#### 10 People Who Beat the Rap for Treason

#### 10 Most Lucrative Art Crimes in History

#### 10 Bizarre Things Airline Passengers Have Hidden in Luggage

#### 10 Breakfast Foods from Around the World You Need to Try

#### Top 10 Spookiest Mysteries in Wales

#### 10 Ruthless Partners in Crime (That Aren’t Bonnie and Clyde)

#### Ten Fascinating Facts About the Development of Sign Language

#### 10 Legitimate Business Industries That Seem Like Scams

#### Ten Live TV Deaths

#### 10 Memorable Songs That Tell a Dark Story

#### 10 People Who Beat the Rap for Treason

#### 10 Most Lucrative Art Crimes in History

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Jamie founded Listverse due to an insatiable desire to share fascinating, obscure, and bizarre facts. He has been a guest speaker on numerous national radio and television stations and is a five time published author.

More About Us#### 10 Bizarre Things Airline Passengers Have Hidden in Luggage

#### 10 Breakfast Foods from Around the World You Need to Try

#### Top 10 Spookiest Mysteries in Wales

#### 10 Ruthless Partners in Crime (That Aren’t Bonnie and Clyde)

#### Ten Fascinating Facts About the Development of Sign Language

#### 10 Legitimate Business Industries That Seem Like Scams

#### Ten Live TV Deaths

# 10 Mind-Melting Paradoxes

In the centuries since the ancient Greeks first pondered them, paradoxes have flourished throughout society, delighting and infuriating millions of people. Some are just problems that have counterintuitive answers, while others are unsolvable problems. Here are 10 to melt your mind.

## 10Maxwell’s Demon

Named after the 19th-century Scottish physicist who first thought of the idea, “Maxwell’s demon” is a thought experiment in which James Clerk Maxwell attempted to violate the Second Law of Thermodynamics. Newton’s laws are immutable, so the fact that it seems possible to violate them makes this a paradox.

Basically, there is a box filled with gas at an indeterminate temperature. There is a wall in the middle of the box. A demon opens a hole in the wall, allowing only the faster-than-average molecules to pass to the left side of the box. This would allow the demon to create two separate zones—hot and cold. The separation of temperatures would in turn make it possible to generate energy by letting molecules flow from the hot to the cold area via a heat engine. All of this would seemingly violate the Second Law, which states that the entropy of an isolated system is impossible to change.

However, the Second Law says that it should be impossible for the demon to actually do that without expending at least a minute amount of energy himself. This refutation was first proposed by Hungarian physicist Leo Szilard. The reasoning behind this argument is that the demon would generate entropy simply by measuring which molecules were faster than average. In addition, moving the door (as well as the demon moving) would generate entropy as well.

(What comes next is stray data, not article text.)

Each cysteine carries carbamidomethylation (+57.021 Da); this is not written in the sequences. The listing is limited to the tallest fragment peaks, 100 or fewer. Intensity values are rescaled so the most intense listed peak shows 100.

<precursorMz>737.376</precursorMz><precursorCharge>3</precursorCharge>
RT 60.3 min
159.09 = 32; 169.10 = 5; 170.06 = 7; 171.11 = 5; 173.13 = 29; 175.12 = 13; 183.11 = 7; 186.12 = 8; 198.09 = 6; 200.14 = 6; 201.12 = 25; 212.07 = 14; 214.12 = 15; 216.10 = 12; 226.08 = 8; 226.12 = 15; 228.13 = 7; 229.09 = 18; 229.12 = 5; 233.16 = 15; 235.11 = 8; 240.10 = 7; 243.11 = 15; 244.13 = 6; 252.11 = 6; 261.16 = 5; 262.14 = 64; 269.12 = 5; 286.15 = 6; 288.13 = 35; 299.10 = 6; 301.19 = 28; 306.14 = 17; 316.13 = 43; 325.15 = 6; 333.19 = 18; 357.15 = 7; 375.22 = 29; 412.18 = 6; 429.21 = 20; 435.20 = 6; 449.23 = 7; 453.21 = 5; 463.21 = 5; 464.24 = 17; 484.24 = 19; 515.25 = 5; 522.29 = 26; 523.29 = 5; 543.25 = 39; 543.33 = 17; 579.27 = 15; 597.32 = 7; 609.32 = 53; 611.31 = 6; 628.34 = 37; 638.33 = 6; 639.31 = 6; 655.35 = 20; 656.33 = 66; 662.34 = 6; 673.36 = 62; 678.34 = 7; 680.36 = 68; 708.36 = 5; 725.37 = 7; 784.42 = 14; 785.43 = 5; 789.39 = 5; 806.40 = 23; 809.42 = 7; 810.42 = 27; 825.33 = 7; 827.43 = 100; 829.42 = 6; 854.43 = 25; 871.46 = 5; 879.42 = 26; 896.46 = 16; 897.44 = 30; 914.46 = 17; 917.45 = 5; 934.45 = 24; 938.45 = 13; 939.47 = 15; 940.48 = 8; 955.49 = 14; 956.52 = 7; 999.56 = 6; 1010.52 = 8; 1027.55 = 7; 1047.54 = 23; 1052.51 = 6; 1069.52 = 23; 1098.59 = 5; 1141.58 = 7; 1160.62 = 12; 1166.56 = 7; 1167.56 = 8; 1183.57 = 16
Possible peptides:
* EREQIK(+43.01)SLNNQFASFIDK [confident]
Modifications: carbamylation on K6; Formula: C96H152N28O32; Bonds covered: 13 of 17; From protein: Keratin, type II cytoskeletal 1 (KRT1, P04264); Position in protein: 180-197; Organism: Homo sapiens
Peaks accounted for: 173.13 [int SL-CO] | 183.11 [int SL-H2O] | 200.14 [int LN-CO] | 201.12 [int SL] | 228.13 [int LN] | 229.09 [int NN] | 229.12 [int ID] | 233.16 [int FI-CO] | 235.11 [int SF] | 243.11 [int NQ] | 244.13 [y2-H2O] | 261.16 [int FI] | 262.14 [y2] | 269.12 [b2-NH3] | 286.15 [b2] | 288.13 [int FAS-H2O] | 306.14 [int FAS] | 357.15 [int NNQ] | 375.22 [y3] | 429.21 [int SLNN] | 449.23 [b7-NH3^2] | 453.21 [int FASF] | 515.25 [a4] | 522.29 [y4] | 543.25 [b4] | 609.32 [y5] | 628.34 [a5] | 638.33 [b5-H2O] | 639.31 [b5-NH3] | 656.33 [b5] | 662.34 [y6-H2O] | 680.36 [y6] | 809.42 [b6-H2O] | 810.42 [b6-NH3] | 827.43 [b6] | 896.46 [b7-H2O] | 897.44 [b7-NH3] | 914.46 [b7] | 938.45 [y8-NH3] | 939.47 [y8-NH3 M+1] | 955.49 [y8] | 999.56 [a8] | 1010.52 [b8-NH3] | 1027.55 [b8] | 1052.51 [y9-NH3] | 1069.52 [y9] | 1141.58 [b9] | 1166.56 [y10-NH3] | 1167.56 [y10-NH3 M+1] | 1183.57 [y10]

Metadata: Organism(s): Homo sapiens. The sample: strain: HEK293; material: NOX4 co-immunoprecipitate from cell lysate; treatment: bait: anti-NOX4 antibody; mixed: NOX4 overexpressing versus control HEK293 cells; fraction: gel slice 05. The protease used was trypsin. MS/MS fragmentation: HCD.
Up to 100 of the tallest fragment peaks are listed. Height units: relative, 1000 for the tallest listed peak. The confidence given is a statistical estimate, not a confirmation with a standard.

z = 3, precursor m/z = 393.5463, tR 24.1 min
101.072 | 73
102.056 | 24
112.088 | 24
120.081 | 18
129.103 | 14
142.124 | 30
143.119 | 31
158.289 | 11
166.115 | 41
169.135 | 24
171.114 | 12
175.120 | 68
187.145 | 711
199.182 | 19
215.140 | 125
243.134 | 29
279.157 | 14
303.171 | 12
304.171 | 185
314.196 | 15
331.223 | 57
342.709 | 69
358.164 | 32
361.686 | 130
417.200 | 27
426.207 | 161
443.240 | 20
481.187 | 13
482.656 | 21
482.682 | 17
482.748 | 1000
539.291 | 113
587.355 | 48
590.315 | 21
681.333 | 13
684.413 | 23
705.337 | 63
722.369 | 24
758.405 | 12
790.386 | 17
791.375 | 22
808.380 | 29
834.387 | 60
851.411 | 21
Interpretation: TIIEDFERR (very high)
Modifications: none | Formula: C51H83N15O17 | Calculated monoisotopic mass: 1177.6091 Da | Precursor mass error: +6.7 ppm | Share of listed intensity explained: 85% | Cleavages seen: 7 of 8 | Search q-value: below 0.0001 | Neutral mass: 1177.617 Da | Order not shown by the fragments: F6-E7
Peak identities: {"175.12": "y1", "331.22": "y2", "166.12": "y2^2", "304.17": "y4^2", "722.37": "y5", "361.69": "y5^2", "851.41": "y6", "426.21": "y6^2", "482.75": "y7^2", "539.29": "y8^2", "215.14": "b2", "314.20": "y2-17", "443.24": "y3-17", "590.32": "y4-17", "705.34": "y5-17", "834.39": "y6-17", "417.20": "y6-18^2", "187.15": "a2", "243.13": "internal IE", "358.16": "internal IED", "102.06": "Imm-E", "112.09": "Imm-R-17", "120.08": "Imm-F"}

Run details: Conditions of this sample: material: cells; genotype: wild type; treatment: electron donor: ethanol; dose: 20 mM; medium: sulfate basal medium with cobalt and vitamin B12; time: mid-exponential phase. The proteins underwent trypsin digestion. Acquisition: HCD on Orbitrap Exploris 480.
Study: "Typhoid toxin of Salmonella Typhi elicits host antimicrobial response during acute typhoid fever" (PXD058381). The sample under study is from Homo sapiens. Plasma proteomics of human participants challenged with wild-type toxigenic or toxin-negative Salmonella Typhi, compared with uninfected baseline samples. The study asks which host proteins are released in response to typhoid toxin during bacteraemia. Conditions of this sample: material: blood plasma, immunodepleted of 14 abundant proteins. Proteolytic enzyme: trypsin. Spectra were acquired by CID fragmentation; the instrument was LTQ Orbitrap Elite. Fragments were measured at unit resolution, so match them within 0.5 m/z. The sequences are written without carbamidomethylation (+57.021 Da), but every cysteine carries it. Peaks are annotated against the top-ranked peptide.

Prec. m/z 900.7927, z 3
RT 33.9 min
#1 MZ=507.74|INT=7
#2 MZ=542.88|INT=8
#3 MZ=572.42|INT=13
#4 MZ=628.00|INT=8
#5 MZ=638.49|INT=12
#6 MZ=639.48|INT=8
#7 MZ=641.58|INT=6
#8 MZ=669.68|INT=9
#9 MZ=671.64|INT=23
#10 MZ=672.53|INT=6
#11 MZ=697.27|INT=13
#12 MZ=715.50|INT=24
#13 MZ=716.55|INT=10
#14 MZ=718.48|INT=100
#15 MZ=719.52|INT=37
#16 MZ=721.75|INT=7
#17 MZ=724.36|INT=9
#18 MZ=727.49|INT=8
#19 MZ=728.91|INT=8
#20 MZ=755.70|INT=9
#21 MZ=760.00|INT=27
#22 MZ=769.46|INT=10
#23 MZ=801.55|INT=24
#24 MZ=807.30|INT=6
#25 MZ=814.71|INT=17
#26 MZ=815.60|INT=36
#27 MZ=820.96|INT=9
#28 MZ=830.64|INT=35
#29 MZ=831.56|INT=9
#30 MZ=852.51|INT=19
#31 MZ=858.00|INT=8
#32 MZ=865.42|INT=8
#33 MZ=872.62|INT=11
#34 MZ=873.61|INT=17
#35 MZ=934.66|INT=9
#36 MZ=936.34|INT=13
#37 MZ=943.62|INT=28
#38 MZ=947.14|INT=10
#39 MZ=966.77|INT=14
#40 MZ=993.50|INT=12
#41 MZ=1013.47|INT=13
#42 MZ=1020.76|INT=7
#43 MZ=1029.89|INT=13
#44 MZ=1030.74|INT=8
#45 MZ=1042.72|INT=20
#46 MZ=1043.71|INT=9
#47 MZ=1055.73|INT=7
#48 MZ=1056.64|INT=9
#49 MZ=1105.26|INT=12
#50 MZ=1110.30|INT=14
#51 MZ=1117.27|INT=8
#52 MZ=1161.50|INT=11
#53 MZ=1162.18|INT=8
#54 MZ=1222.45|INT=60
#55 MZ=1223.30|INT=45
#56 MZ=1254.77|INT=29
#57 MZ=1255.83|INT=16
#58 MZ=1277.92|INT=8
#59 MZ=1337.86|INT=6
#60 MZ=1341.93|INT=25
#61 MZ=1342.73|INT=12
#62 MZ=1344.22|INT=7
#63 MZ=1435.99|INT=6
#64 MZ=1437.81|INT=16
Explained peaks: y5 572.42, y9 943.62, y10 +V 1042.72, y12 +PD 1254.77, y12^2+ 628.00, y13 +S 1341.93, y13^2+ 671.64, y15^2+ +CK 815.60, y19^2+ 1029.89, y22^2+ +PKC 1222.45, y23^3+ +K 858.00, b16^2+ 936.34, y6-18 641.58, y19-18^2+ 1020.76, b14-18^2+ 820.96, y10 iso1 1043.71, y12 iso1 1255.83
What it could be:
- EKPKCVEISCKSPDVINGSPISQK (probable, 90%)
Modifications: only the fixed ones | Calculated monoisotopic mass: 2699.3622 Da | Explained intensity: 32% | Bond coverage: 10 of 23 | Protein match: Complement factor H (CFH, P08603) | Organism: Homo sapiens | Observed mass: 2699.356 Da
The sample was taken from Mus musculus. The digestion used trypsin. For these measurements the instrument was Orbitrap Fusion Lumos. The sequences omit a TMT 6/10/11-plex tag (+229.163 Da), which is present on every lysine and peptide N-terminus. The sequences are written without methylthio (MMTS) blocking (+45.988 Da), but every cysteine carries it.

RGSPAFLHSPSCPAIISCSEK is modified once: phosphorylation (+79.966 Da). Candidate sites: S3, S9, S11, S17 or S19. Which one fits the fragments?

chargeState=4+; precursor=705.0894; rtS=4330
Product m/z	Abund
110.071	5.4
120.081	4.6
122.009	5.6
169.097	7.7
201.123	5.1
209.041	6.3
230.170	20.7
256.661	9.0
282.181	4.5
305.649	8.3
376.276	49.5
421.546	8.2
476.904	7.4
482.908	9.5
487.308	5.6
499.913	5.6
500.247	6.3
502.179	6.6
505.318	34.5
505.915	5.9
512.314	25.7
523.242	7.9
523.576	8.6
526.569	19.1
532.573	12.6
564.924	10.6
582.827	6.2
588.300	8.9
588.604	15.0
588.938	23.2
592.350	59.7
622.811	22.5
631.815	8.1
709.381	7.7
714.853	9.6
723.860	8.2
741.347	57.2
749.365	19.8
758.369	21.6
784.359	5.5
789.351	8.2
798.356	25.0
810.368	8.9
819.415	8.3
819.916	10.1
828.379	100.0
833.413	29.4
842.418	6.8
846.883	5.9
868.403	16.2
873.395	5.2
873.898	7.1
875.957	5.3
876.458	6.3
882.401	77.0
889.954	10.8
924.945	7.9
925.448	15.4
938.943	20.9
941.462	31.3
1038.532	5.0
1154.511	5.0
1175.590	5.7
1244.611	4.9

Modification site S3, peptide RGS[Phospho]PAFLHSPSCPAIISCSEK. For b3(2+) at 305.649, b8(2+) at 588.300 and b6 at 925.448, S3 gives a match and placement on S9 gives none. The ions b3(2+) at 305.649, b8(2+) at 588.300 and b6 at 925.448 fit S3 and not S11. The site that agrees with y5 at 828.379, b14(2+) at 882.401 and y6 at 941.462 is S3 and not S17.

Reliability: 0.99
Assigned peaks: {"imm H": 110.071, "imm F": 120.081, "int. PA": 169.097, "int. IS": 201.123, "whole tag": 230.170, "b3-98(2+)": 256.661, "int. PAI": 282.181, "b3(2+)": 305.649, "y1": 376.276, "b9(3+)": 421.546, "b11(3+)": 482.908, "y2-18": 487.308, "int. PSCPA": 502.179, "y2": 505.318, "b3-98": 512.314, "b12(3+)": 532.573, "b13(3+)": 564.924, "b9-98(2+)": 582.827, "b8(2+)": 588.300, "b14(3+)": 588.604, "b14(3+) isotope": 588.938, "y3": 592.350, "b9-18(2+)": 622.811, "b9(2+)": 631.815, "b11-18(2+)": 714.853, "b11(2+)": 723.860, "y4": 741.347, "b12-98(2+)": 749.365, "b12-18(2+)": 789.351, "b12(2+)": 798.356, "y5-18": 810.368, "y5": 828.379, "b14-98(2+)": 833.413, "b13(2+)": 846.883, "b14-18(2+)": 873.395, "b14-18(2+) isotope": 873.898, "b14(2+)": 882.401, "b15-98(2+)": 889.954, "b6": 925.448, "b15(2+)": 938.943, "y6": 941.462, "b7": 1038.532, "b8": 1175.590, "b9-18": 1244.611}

## 9Thomson’s Lamp

James F. Thomson was a British philosopher who lived during the 20th century. His most notable contribution was the paradox known as “Thomson’s lamp,” a puzzle dealing with a phenomenon known as supertasks. (Supertasks are countably infinite sequences that occur in a specific order in a finite amount of time.)

The problem is as follows: Suppose there is a lamp which has a button on it. Pressing the button shuts the light on and off. If each successive press of the button takes half as long as the previous press, will the light be on or off after a given amount of time?

Thanks to the nature of infinity, it is impossible to ever know whether the light is on or off, since there is never a last press of the button. First devised by Zeno of Elea, supertasks were deemed a logical impossibility by Thomson as a result of his paradox. Some philosophers, especially Paul Benacerraf, still maintain that machines such as Thomson’s lamp are at least logically possible.

## 8Two Envelopes Problem

The lesser-known cousin of the “Monty Hall problem,” the “two envelopes problem” is explained as follows: A man shows you two envelopes. He says one of them has a certain amount of dollars and the other one has twice as many. You get to pick an envelope and see what it contains. You can then choose to keep the envelope or pick the other one instead. Which one gives you the most money?

At first, your chance of grabbing the envelope with the most money is 50/50, or 1/2. The most common mistake when trying to figure out the best outcome is made with the following formula, where “Y” is the value of the envelope in your hand: 1/2(2Y) + 1/2(Y/2) = 1.25Y. The problem with this “solution” is that it would then make sense to infinitely switch, because you would always get more money by doing so. It’s also why it’s referred to as a paradox. A large number of different solutions have been given but, so far, none have been widely accepted.

## 7Boy Or Girl Paradox

Suppose a family has two children. Given that the probability of having a boy is 1/2, what are the chances that the other child is also a boy? Intuitively, one would suggest the probability is again 1/2, but that would be incorrect. The right answer is actually 1/3.

There are four possibilities in a two-child family: an older brother with a younger sister (BG), an older brother with a younger brother (BB), an older sister with a younger brother (GB), or an older sister with a younger sister (GG). We know GG is impossible, since there is at least one boy. Thus, the only possibilities are now BG, BB, and GB. This gives us the probability of 1/3 that there is another boy in the family. (One might argue about twins, but they’re not technically born at the exact same time, so the math still checks out.)

## 6Crocodile Dilemma